“You are making the socialist revolution, and yet don’t know where the bourgeoisie is.  It is right inside the Communist Party – those in power taking the capitalist road.” (9)

The material basis for the existence of a new type of state bourgeoisie is, as Mao pointed out, the persistence of capitalist relations of production and ideological practices.  Only continuing struggle to revolutionise these things can ensure the victory of the revolution.  As Mao said, “Never forget class struggle.”

Mao certainly was mistaken as to the possibility of the national bourgeoisie being eradicated in a non-antagonistic way.  Much more important, however, was that he came to grasp, unlike previous communist leaders, that the main threat to the revolution came not from the remnants of previous reactionary classes or imperialist agents, but from within the communist movement itself.  Mao realised that the inevitable persistence of many bourgeois ideas and practices in the early stages of socialist transformation could generate an entirely new type of bourgeoisie from among high level party and state functionaries.  This insight is a very important contribution to Marxist-Leninist theory and it is absolutely necessary to develop this analysis if we are to be in a position to more effectively combat tendencies towards capitalist restoration after future revolutionary upheavals.  Those who choose to turn their backs on this aspect of Mao’s thinking are doomed to remain irresolvably locked within the problematics of the past.


Another line of criticism directed at Mao concerns China’s foreign policy from the late nineteen sixties onwards, particularly changing relations with US imperialism.  Enver Hoxha, according to his Reflections on China, was increasingly critical of China’s foreign policy and eventually of Mao himself.  By December 1977 Hoxha was writing “Mao Tse-tung is not a Marxist-Leninist but a progressive revolutionary democrat, …” (10)

Hoxha seemed somewhat confused about Mao’s ideological position because a few months before he wrote: “When we read the four volumes of the works of Mao Tse-tung we drew some conclusions and these conclusions were positive.  Indeed … it is not easy to find there any problem treated theoretically in an incorrect way.” (11)

However he claims that the reality of Chinese society was quite different from what Mao’s writings might lead one to believe and that Mao’s published writings were given a Marxist gloss by editors.

It was only after Mao’s death and the counter-revolutionary coup in China that Hoxha started to attack Mao.  Before that he had become very critical of Chinese foreign policy  but it was Chou En-lai in particular and Teng Hsaio-ping who he criticised – and rightly so.  What Hoxha was attacking was China’s foreign policy from the early 1970’s onwards and the notorious Three Worlds Theory which tried to give it a theoretical Marxist-Leninist justification.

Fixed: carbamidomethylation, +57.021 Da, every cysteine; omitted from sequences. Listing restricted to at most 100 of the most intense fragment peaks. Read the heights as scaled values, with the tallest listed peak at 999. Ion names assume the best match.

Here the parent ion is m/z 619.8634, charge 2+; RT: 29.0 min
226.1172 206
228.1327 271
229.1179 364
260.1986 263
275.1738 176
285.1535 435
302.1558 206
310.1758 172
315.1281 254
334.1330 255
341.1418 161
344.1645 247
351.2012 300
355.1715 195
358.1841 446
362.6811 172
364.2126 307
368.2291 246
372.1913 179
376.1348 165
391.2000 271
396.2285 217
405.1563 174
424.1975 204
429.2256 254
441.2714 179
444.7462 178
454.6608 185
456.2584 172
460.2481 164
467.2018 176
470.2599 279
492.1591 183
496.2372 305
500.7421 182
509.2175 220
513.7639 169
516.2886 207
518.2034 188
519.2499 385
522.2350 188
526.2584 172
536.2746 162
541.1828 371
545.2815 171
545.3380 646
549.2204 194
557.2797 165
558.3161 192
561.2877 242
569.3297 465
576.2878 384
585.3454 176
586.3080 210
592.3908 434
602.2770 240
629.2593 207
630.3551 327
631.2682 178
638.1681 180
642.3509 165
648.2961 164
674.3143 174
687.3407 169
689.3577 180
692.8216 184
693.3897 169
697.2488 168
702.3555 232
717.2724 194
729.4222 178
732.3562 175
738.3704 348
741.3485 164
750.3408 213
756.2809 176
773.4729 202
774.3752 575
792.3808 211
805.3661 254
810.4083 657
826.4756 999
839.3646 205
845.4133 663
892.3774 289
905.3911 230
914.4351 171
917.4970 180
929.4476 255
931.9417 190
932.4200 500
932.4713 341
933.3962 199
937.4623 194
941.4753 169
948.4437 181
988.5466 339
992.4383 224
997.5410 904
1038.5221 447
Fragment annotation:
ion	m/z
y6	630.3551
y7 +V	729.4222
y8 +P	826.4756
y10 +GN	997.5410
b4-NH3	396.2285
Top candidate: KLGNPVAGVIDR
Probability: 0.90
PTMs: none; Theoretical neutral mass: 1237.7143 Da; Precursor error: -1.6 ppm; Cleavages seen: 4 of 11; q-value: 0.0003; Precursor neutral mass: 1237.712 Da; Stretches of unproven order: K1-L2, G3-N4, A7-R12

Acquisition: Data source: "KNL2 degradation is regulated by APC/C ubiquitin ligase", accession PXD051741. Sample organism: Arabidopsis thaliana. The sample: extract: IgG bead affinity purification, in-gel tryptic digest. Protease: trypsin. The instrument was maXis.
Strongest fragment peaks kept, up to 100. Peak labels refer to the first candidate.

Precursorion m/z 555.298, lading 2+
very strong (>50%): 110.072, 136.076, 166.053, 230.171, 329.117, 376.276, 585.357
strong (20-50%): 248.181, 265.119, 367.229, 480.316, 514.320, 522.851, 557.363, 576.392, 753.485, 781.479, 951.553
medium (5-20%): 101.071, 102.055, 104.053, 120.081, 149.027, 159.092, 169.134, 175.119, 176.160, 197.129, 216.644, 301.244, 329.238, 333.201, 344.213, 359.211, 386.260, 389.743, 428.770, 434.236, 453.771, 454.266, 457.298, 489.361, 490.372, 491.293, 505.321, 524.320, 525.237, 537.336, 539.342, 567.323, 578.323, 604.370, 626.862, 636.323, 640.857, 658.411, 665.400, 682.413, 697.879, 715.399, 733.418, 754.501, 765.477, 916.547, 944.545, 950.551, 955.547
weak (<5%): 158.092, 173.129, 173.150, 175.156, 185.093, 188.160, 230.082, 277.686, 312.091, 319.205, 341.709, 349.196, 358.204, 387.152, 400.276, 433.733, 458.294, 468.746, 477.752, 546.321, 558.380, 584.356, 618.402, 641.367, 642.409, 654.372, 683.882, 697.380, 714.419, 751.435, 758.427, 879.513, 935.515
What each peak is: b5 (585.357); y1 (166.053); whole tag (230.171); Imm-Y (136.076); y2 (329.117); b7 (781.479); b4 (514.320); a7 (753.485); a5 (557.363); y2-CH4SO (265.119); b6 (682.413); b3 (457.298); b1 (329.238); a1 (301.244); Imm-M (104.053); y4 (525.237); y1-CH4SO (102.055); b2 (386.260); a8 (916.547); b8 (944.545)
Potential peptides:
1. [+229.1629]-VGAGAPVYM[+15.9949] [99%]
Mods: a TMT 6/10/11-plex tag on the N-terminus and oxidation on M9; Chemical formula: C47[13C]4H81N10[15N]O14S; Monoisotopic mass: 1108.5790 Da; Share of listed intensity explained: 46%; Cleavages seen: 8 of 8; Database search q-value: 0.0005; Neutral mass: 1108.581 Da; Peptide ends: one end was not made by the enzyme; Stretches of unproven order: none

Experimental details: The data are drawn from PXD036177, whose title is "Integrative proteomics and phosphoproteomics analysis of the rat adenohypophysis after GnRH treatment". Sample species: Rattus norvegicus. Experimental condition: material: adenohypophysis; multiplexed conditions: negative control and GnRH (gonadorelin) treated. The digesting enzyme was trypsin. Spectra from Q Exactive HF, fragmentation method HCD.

It is true that in the late 1960’s Mao came to regard the Soviet Union as the more aggressive and dangerous of the two imperialist superpowers.  After all, there were serious border clashes between China and the Soviet Union in the late nineteen sixties and war seemed possible.  At the same time there was growing detente between the Soviet Union and the USA and some indications that the latter would not be displeased if the former invaded China.  It certainly is true that Mao wanted to head off this possibility by exploiting inter-imperialist contradictions to China’s advantage.  Thus the sudden opening of relations with America and the visits of Kissinger and Nixon to China.

Many progressive people, including some communists, were shocked by this sudden change of policy on the part of Mao rather as in an earlier period, in 1939, there was widespread confusion when Stalin entered into the Nazi-Soviet Pact.  From the mid-1930s onwards the Soviet Union had tried to form alliances with the so-called “democratic” imperialists of Western Europe against the fascist imperialisms of Germany and Italy but without success.  When it became abundantly clear that the “democratic” imperialists preferred collusion with Nazi Germany against the Soviet Union, Stalin managed to deflect and delay German invasion of the Soviet Union by this cunning diplomatic manoeuvre.  Similarly Mao employed the same tactic when it became clear that the revisionist Soviet Union was increasingly aligning itself with US imperialism against China.

However there is no evidence to show that Mao created or approved of the Three Worlds Theory.  The November 1977 statement Chairman Mao’s Theory of the Differentiation of the Three Worlds is a Major Contribution to Marxism-Leninism  (12) has quotations from Mao to try to justify itself but they do not endorse the position of this revisionist international line.

In fact, the true authors of the Three Worlds Theory were the revisionists Mao was struggling against in China.  It should be remembered that the targets of the Cultural Revolution – “those in positions of power taking the capitalist road” – were beginning to make a comeback by the early nineteen seventies, especially Teng Hsiao-ping who became first vice-premier.  This revisionist theory was first fully unveiled by Teng at the United Nations in New York in 1974 (13) but its true author was almost certainly Chou En-lai.  Interestingly in Hoxha’s writings on China and its foreign policy it is Chou, not Mao, who he repeatedly criticises and attacks.